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Equifax, the credit monitoring company, has been hit by a cyber-heist that exposed the Social Security numbers and other personal information 143 million Americans
The company, one of three major U.S. credit bureaus, said Thursday, September 7 that “cyber-criminals” used an American website to access personal files between mid-May and July of this year.
“On a scale of one to 10, this is a 10 in terms of potential identity theft,” said Gartner security analyst Avivah Litan. “Credit bureaus keep so much data about us that affects almost everything we do.”
The theft obtained consumers’ names, Social Security numbers, birth dates, addresses and, in some cases, driver’s license numbers. The threat is that this basic data can be enough for crooks to hijack the identities of people whose credentials were stolen through no fault of their own, potentially wreaking havoc on their lives.
Lenders rely on the information collected by the credit bureaus to help them decide whether to approve financing for homes, cars and credit cards. Credit checks are even sometimes done by employers when deciding whom to hire for a job.
The company established a website, https://www.equifaxsecurity2017.com/ , where people can check to see if their personal information may have been stolen. Consumers can also call 866-447-7559 for more information.
“This is clearly a disappointing event for our company, and one that strikes at the heart of who we are and what we do,” Equifax CEO Richard Smith said in a statement. “I apologize to consumers and our business customers for the concern and frustration this causes.”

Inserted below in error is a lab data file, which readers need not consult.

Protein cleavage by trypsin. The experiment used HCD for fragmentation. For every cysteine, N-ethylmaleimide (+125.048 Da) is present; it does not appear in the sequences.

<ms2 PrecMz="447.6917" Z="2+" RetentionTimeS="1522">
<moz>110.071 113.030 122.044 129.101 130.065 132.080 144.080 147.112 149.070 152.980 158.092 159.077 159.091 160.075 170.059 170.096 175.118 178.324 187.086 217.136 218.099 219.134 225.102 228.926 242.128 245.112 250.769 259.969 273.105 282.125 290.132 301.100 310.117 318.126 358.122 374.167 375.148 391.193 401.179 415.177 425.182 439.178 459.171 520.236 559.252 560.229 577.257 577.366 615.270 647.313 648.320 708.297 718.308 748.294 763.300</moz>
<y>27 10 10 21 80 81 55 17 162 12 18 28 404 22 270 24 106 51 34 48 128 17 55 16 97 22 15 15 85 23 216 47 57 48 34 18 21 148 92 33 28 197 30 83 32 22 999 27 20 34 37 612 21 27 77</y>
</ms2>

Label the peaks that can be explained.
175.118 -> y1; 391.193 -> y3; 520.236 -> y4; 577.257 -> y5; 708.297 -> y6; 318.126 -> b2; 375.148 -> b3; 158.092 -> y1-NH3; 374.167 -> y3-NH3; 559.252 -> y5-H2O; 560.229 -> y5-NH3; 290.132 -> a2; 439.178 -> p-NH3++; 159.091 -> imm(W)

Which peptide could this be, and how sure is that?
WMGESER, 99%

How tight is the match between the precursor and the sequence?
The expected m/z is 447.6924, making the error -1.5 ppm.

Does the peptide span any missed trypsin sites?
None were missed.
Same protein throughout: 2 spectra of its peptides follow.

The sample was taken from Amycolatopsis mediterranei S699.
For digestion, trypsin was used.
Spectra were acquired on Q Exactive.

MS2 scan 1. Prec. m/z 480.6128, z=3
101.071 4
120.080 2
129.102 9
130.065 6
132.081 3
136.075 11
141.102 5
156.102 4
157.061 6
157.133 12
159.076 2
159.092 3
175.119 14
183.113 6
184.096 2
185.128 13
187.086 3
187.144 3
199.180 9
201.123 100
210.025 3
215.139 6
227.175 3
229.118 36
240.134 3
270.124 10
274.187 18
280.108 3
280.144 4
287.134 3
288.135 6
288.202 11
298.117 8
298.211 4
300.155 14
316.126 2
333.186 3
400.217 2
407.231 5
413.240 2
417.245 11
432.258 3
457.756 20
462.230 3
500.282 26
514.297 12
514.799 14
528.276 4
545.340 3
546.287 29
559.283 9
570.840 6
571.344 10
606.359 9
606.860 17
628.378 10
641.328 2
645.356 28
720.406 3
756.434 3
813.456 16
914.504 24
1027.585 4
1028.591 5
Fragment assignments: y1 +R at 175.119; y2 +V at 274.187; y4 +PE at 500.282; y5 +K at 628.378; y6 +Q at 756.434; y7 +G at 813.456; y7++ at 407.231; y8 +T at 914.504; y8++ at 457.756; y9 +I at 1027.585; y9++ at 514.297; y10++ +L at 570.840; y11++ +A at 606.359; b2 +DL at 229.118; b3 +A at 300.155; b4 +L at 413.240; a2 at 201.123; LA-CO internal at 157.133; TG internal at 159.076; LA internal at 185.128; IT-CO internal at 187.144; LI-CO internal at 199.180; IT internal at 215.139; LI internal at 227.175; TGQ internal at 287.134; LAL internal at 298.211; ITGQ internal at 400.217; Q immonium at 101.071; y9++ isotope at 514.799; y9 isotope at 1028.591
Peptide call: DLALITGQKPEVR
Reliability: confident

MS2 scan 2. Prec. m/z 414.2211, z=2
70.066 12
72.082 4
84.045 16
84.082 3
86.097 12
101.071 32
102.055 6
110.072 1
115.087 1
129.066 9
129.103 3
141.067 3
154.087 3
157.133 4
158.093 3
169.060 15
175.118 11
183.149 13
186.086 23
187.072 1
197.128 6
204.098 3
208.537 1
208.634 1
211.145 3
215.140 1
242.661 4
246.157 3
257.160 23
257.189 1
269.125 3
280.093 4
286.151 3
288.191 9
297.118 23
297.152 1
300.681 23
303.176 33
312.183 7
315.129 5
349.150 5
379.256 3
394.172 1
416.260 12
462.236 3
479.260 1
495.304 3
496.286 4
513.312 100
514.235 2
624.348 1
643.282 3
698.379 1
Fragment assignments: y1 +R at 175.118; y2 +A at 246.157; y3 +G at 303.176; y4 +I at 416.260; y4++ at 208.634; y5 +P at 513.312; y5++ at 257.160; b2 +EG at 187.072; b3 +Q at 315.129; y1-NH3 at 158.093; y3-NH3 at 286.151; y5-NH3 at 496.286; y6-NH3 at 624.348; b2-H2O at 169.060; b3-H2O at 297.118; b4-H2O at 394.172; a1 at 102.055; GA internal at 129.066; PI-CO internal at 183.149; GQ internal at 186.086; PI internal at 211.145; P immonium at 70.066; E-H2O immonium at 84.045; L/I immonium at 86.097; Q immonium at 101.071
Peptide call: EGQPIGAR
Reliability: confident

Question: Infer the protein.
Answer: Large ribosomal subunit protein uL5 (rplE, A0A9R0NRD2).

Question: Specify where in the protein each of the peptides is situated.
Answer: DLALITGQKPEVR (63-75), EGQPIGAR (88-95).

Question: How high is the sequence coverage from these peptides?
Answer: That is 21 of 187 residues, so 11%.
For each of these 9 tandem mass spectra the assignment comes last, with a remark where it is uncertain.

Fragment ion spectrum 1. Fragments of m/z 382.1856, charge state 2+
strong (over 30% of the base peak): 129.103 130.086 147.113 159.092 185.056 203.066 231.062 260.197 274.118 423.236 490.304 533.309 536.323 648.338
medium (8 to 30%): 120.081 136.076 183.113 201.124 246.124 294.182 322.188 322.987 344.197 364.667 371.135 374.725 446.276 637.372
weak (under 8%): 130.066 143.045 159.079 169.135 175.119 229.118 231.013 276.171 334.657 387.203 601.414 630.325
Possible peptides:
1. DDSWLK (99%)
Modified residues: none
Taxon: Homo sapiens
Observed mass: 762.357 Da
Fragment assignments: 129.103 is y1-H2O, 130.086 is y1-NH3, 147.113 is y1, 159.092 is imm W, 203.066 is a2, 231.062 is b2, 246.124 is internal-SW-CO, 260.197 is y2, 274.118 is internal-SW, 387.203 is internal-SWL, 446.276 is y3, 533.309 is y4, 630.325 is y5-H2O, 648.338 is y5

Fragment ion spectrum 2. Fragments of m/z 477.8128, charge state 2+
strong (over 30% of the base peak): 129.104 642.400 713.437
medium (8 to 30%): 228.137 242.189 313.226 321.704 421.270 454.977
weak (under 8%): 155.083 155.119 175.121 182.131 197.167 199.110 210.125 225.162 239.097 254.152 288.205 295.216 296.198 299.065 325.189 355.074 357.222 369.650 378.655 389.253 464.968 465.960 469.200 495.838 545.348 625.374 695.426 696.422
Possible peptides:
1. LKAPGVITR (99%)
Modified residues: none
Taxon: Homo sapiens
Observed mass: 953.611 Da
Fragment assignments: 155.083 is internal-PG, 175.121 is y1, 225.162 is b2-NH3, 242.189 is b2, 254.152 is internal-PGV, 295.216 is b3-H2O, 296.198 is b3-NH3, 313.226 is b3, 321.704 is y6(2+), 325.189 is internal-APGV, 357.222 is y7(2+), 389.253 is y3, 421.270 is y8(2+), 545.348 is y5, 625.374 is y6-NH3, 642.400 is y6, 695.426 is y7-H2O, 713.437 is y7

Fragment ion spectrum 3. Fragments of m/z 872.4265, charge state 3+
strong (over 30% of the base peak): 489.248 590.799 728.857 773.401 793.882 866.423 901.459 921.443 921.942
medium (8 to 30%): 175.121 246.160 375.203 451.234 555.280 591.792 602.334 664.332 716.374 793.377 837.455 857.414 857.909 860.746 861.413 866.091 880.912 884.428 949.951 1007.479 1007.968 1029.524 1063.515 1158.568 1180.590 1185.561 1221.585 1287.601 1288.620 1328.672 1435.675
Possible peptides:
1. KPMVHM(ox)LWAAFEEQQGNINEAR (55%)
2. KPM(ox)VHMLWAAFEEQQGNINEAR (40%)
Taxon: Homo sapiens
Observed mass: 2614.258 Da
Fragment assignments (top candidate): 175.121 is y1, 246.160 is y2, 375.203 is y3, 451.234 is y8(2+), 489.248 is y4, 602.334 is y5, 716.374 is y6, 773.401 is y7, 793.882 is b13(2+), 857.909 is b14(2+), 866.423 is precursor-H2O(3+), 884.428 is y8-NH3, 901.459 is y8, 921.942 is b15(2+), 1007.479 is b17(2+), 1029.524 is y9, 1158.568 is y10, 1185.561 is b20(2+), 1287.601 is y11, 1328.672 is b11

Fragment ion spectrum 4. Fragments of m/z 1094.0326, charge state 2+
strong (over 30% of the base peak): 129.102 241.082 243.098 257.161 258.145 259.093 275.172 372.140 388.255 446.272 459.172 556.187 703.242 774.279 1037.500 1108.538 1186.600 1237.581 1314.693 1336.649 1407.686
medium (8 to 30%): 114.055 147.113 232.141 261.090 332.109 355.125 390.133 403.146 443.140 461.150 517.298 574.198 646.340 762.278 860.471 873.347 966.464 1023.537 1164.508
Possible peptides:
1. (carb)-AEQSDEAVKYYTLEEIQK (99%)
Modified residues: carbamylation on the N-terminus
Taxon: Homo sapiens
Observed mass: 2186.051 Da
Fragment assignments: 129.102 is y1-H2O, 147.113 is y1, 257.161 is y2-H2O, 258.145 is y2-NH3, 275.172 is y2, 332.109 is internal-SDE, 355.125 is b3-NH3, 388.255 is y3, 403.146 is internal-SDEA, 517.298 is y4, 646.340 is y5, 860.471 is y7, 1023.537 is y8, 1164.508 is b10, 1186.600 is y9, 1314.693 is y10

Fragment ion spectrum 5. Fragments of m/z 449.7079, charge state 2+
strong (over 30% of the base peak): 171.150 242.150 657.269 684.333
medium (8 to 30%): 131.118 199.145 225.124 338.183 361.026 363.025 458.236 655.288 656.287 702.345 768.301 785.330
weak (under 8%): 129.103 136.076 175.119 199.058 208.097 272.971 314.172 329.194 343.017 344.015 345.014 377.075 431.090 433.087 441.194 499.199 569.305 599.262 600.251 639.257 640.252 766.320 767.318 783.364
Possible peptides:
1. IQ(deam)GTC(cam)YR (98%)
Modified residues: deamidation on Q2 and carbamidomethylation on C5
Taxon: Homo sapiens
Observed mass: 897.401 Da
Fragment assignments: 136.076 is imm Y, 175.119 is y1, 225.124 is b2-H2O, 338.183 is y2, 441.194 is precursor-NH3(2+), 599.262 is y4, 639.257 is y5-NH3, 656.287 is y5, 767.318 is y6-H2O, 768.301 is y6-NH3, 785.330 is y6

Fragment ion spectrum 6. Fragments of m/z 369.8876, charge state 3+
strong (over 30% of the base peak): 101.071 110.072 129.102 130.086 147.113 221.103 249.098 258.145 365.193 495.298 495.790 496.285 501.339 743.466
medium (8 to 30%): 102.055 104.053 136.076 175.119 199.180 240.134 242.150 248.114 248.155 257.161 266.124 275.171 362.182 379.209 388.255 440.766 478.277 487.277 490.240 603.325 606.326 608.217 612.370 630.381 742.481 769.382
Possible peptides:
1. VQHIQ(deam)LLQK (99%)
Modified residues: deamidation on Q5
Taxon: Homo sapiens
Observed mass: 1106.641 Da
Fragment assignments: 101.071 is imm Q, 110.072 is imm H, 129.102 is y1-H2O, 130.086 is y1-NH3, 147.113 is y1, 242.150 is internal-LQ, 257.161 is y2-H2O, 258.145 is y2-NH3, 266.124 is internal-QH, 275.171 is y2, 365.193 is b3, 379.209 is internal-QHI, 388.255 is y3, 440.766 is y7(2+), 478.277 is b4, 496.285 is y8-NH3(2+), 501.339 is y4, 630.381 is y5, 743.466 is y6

Equifax’s security lapse could be the largest involving the theft of Social Security numbers, one of the most common methods used to confirm a person’s identity in the U.S. It eclipses a 2015 hack at health insurer Anthem Inc. that involved the Social Security numbers of about 80 million people.
“This really undermines their credibility,” Litan said. It also could undermine the integrity of the information stockpiled by two other major credit bureaus, Experian and TransUnion, since they hold virtually all the same data that Equifax does, Litan said.
The potential aftershocks of the Equifax breach should make it clear that Social Security numbers are becoming an unreliable way to verify a person’s identity, Nathaniel Gleicher, the former director of cybersecurity policy in the White House during the Obama administration, said in an email statement.
“This breach might just have put the nail in the coffin of the idea that we can use personal identifiers like Social Security numbers as security factors,” wrote Gleicher, who now oversees cybersecurity strategy for computer security firm Illumio.
Besides all the personal information that was stolen in its breach, Equifax said the credit card numbers for about 209,000 U.S. consumers were also taken, as were “certain dispute documents” containing personal information for approximately 182,000 U.S. individuals.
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